- Sports

Sports and I

How do you explain sports to a non-enthusiast?

Tough to discern in just a few sentences, or rather it’d take a whole collection of different perspectives to fully disclose the importance of sport inside every man, woman and child.

I’ve been around sport since I was tender 5 years old. My father will say it’s more like 2 years old when I picked up a plastic bat and jettisoned a paper cup from off the table to the carpet (full of not-so-carpet-friendly apple juice).

My passion for competition at an early age set me down a course of many failures and successive victories. Whether it was a simple lay-up in a friendly basketball game or learning to curve a baseball past a batter crowding the plate, each action was filled with passion, determination and the growing sense that I had to push through and take down the opposition.

And that’s just the half of it.

Between all the halftime orange slices at a soccer game on down to numerous ice pack upon a pounding muscle strain, the sensation of completion was the most satisfying aspect I’ve taken from each sporting event. Take a step back, if you will, and compare the fulfillment of a game of pickup football, basketball, baseball, soccer or 100-meter race with finishing a grueling long division homework assignment or an excruciating three hour Ethics final.

Now focus on the one area of euphoria (or panic) you felt when you finished.

The growing sense of elation and imminent failure races through your mind and helps construct the building block that is future preparation for improvement. Didn’t fare so well with your jump shot? Spend a few more hours focusing your posture and handling of the ball. Mixed up Socrates with Plato? Separate the two and wrap your brain around the books for a few minutes longer. Or what about the fact that you ran for 250 yards and posted three touchdowns on the scoreboard? Well, there’s a reason there’s a double digit moniker on said scoreboard.

With the digital age receiving a makeover it seems every second, in-house entertainment is depriving many of discovering the power of sport. People blame the increasing child obesity epidemic on terrible foods and disinterest in anything that doesn’t have a look-at-me now online application.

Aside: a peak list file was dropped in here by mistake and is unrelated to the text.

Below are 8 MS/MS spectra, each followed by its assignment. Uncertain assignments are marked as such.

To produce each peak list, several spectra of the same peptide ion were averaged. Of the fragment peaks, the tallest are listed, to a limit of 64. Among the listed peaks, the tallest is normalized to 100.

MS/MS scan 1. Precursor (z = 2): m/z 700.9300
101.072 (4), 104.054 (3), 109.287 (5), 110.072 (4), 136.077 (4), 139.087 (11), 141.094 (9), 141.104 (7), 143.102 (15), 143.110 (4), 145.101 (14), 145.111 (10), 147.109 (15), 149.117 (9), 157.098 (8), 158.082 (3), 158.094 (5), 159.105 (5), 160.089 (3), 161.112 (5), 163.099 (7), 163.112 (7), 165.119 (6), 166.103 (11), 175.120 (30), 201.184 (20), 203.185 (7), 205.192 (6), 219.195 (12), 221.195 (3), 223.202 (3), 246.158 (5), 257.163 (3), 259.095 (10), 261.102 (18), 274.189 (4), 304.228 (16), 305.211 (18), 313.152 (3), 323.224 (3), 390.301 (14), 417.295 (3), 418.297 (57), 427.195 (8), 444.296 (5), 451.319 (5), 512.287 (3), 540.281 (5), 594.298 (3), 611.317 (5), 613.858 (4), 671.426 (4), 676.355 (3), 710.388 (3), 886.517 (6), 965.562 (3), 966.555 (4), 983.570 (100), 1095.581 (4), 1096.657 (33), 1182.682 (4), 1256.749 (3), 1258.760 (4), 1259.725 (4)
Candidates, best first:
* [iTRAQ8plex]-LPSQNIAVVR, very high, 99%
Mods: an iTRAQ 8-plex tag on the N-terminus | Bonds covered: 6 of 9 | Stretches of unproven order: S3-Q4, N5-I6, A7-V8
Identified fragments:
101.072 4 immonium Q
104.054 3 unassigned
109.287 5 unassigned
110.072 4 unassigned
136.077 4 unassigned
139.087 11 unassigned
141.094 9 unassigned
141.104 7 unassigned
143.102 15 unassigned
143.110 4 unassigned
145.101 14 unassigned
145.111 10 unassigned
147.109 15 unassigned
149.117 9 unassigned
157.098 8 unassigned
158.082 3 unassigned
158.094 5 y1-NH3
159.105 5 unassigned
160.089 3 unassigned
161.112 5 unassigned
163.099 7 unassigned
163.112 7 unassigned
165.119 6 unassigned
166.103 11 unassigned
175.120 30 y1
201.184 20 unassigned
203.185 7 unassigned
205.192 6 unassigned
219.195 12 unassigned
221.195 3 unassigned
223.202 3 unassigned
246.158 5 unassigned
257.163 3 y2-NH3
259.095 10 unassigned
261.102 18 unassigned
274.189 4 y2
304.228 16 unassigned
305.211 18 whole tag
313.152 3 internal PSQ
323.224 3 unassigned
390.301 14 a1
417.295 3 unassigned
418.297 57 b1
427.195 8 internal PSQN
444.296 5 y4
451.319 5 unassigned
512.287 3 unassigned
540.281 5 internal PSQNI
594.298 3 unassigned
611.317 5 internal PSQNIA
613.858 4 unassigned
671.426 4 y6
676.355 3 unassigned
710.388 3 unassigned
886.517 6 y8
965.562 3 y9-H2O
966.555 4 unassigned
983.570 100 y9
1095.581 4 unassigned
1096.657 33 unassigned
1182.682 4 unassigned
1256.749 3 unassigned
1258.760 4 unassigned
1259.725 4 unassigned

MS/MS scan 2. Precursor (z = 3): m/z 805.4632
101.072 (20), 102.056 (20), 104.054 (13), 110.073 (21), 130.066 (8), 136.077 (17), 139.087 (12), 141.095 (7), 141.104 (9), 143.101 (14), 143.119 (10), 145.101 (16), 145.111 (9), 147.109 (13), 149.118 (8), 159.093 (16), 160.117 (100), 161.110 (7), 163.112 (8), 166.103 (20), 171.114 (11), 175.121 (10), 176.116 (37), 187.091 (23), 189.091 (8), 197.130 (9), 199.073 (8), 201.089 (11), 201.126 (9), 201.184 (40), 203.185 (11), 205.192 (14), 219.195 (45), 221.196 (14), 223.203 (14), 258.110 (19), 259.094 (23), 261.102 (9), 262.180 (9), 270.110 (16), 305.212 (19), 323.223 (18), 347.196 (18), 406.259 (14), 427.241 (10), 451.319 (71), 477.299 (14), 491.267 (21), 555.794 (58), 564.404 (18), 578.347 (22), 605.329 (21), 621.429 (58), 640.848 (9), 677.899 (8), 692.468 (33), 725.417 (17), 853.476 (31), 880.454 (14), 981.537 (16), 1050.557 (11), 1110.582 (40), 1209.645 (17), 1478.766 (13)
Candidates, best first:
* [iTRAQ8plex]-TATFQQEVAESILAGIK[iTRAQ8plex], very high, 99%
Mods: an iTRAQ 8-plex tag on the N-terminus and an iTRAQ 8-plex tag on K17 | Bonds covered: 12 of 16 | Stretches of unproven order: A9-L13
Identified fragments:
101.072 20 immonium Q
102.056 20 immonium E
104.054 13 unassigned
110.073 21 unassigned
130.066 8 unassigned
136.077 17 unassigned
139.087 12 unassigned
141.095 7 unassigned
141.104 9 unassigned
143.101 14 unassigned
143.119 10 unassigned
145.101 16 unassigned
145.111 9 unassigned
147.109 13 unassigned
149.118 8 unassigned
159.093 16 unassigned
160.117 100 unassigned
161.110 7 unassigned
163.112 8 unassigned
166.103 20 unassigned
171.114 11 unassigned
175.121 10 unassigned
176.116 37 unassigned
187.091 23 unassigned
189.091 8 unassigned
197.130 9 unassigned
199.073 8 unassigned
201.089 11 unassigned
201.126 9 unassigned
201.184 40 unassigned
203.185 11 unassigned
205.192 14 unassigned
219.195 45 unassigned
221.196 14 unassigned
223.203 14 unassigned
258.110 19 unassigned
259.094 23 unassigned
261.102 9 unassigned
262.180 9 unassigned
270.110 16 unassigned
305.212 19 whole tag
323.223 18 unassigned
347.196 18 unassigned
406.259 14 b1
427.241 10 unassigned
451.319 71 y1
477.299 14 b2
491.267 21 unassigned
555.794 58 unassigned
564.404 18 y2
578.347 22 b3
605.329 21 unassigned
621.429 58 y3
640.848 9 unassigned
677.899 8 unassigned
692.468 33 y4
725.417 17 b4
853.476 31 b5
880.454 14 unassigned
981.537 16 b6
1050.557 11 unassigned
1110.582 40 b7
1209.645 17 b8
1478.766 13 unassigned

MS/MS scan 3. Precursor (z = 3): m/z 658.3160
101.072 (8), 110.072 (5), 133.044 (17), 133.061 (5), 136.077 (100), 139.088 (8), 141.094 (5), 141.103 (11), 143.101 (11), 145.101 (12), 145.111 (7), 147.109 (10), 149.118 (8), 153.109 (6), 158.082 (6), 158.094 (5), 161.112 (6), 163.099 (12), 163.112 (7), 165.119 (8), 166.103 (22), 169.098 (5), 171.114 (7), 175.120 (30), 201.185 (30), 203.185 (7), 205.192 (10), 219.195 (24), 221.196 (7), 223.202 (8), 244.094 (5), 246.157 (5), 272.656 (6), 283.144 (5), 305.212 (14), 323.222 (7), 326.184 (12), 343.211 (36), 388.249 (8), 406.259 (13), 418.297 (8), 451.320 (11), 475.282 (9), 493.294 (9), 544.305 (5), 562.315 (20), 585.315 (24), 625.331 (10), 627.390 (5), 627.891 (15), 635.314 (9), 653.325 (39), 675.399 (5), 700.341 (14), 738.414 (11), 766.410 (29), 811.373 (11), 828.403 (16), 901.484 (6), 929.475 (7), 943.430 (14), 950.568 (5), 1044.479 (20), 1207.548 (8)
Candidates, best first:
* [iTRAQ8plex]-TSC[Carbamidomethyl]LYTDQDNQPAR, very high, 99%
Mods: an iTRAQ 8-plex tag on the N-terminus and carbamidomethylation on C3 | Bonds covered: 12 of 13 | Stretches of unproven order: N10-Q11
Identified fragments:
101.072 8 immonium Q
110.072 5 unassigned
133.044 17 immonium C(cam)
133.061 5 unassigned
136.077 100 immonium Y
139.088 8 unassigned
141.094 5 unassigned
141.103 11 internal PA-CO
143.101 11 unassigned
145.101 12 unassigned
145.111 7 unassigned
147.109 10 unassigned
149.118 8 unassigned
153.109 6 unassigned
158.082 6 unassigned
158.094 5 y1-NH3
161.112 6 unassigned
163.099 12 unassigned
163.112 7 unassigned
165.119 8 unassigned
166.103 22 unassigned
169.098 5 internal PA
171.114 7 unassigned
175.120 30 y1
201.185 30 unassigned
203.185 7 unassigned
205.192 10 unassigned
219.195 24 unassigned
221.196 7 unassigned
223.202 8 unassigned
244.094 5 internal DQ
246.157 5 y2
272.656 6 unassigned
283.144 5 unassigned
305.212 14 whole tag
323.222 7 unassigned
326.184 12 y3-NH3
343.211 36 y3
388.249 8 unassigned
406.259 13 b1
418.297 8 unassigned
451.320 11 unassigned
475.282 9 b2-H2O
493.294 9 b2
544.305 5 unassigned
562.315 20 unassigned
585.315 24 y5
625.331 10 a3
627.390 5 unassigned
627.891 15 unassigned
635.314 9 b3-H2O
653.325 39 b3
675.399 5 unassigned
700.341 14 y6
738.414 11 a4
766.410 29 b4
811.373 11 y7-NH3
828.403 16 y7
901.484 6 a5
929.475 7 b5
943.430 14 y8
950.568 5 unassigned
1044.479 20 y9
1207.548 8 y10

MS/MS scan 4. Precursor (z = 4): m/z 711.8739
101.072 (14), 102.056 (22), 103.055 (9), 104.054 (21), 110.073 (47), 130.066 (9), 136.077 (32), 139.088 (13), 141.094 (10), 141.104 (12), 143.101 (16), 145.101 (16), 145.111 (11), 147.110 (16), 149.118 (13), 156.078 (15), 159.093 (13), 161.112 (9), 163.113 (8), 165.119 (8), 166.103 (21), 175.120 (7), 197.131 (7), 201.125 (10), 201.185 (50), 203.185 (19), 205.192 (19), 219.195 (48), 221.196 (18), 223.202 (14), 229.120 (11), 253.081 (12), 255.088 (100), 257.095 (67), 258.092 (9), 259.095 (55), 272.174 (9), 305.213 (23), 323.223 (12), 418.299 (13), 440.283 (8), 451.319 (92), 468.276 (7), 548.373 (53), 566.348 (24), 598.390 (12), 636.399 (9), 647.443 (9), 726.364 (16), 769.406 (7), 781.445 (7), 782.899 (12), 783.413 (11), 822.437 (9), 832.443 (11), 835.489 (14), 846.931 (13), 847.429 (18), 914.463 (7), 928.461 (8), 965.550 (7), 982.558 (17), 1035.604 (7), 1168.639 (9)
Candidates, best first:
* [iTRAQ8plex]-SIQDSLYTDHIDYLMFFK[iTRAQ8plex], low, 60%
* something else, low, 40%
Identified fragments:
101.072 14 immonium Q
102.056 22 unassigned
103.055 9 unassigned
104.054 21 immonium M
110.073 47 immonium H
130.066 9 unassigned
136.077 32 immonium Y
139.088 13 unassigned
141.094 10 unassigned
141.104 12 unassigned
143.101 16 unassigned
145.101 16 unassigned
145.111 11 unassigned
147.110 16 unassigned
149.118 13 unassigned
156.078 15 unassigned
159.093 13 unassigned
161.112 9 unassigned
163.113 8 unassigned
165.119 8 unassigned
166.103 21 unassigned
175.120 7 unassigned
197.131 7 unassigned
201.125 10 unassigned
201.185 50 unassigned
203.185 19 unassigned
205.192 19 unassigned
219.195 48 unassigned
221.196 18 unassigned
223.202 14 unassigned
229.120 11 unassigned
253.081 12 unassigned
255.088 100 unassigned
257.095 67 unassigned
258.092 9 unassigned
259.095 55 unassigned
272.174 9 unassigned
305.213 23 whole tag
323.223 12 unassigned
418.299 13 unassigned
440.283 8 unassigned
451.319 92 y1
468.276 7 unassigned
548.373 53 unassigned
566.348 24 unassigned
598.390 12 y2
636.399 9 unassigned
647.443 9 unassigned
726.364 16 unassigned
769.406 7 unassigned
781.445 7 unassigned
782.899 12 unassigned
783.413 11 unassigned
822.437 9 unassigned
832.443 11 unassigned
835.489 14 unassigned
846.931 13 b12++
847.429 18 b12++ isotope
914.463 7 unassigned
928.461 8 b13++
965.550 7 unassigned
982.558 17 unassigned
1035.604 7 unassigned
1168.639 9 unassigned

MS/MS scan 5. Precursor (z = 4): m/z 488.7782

Both arguments hold a bit of weight, that’s for sure, but the real issue is inactivity of the mind and body. Whether it’s a simple half-mile walk around your block or a bruising scrimmage with friends, activity fuels passion for greater things outside of sport. So take a few hours out of your day and reintroduce yourself to what keeps that fire alive inside.

Granted, this article may come off as purely simpleton and information that’s been force fed over and over, but in reality, nothing’s ever that simple. If it were, we wouldn’t have the staggering diabetic numbers our country unfortunately lays claim to.

Worry less about rushing to the computer to update your status and focus more on how the way things used to be when you were young. Everything was fresh, exciting and carefree. That mentality surely banked itself a bit off of seeing who could sprint down the street the fastest. Or see how high you could swing with the “fear” that you might do a full rotation around the swing set.

Even the latter is, in essence, a sport. You tried to defy expectation to your counterpart next to you and make a name for yourself.

That’s what sport truly is. And it’s never too late to light that fire again.